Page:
Believe it or not, football is actually played in Japanese high schools, colleges, and they have a semi-pro league that features a mix of Japanese and international players. Their championship is now called the X-bowl, and dates back to 1987. For the big picture of the growth of American football, building this international connection can only be seen as a positive.
While the Ichiro of football still may be a few generations away, this weekends prow bowl is dominated by American players. At the end of the day, the bloated statistics, and fanfare in Hawaii may not be as exciting as the Harbaugh brothers playing chess in between rounds of million dollar commercials. However, it is still football, and I’m going to watch it. Let’s hope that the players put on a good show, and that our Seattle Seahawks players give us something to cheer for.
Tags: afc, Chris Warren, Earl Thomas, featured, football, Leon Washington, Marhall Faulk, Marshawn Lynch, Max Unger, NFC, nfl, Peyton Manning, Popular, Pro Bowl, Richard Sherman, Roger Goodell, Russell Okung, Russell Wilson, Seahawks, Seattle Seahawks, Shaun Alexander
It could be time to start thinking about Vincent Jackson again.
While I don’t think it will – or should – happen, the Seahawks have shown interest in acquiring Jackson this offseason. And the Chargers, who were originally opposed to dealing their productive receiver, have apparently opened up to the idea of a trade.
The Chargers are facing tough personnel decisions with offensive tackle Marcus McNeil, Jackson, and perhaps linebacker Shawne Merriman becoming holdouts. Merriman should be a little easier to deal with, but McNeil and Jackson could become ugly holdouts that last well into the regular season.
Chargers general manager A.J. Smith recently said he might be willing to trade Vincent Jackson, but Marcus McNeil probably isn’t going anywhere.
It is definitely a situation worth keeping an eye on; the rumor mill identifies Seattle as one of San Diego’s likely trading partners (probably because of an admitted interest in acquiring Jackson). But what franchise, if the price is right, wouldn’t want to add a Pro Bowl talent to its roster?
The Seahawks were interested in trading for Brandon Marshall earlier this offseason. They were linked to T.O. rumors before head coach Pete Carroll abruptly shot them down. They invested a second-round pick in the NFL Draft on Golden Tate, a talented prospect out of Notre Dame.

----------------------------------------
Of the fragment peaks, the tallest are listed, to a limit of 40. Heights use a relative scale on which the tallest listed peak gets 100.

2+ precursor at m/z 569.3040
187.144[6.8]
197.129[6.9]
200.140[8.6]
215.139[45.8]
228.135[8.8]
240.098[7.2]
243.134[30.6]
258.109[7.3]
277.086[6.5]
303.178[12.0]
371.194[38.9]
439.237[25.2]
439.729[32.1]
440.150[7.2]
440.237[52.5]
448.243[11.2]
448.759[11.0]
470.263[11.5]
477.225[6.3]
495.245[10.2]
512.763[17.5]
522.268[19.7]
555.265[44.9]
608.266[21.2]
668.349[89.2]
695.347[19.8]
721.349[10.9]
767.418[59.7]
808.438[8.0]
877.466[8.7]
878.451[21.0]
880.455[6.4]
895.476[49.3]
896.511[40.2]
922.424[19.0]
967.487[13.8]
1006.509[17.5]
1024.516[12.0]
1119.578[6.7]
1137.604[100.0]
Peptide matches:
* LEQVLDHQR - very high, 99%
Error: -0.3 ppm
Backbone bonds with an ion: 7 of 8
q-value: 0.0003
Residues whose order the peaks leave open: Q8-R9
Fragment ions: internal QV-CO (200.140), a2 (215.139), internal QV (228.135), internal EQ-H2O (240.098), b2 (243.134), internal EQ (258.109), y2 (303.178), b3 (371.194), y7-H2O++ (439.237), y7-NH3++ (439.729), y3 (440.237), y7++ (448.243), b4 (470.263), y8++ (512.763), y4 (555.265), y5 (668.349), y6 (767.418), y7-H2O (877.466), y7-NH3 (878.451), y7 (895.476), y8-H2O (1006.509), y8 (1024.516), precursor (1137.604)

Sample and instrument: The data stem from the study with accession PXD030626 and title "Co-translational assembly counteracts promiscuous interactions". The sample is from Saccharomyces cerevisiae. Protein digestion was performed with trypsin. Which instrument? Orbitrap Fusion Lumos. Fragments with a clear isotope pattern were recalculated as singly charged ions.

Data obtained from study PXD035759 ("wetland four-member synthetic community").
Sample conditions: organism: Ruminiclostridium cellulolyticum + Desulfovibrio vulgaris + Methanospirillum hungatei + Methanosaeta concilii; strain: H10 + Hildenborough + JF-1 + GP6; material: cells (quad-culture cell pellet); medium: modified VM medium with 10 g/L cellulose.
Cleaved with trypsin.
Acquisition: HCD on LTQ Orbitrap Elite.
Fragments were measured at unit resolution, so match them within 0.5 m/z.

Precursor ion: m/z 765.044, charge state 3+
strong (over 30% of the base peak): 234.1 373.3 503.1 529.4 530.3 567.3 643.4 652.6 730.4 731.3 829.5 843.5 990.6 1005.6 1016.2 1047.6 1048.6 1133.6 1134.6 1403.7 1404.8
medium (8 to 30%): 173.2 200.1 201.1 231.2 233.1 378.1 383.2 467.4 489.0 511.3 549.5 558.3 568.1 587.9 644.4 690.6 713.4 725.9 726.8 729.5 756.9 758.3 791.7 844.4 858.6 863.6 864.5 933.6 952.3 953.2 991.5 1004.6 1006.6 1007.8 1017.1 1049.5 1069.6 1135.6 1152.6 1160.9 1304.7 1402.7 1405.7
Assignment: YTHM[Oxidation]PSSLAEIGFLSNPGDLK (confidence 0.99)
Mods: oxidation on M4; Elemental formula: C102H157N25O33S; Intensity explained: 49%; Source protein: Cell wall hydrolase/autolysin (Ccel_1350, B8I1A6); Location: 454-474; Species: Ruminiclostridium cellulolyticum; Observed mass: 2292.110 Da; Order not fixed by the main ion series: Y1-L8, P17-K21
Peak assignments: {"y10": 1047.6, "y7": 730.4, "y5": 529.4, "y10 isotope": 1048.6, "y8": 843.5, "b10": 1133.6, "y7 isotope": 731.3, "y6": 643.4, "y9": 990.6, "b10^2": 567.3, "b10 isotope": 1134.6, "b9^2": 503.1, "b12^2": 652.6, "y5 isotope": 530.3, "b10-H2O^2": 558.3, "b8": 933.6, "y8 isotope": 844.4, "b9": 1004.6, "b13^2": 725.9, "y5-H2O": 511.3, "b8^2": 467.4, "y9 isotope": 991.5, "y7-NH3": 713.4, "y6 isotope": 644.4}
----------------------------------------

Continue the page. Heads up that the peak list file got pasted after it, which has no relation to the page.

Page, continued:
It seems obvious the franchise would like to upgrade its group of wide receivers. But at what cost?
To acquire Brandon Marshall, the Miami Dolphins sent two second-round picks to Denver and rewarded the disgruntled wide receiver a huge, new contract. But Miami is a possible contender, and the Seahawks are clearly rebuilding.
Parting with second-round picks in consecutive years would be counterproductive for a rebuilding team; spending cash on skilled positions is pointless when you’re thin in the trenches. A rebuilding team needs to focus on acquiring as much young talent as possible, and in my opinion, should build from the inside-out.
I don’t think the San Diego Chargers want to get rid of their Pro Bowl talent. They’d probably prefer to retain Vincent Jackson and other potential holdouts.
But if A.J. Smith is willing to deal Jackson, don’t expect the price tag to be any cheaper than Brandon Marshall’s.
If Smith was able to play the market and receive compensation greater than the tender for Charlie Whitehurst, do you really think he’ll except anything less than what Jackson is worth? Jackson isn’t as productive as Marshall, but their value should be similar in a trade.
If Vincent Jackson is available, would you want the Seattle Seahawks to pursue him? And at what cost?
Now that the Chargers are reportedly willing to at least consider trading Jackson, expect the rumors to pick up steam again. And for no other reason than previous interest, the Seahawks will probably be the first team mentioned.
Tags: Brandon Marshall, Charlie Whitehurst, football, Golden Tate, holdout, Marcus McNeil, Miami Dolphins, nfl, Pete Carroll, Pro Bowl, Rumors, San Diego Chargers, Seahawks, Seattle Seahawks, Terrell Owens, trade, vincent jackson, wide receiver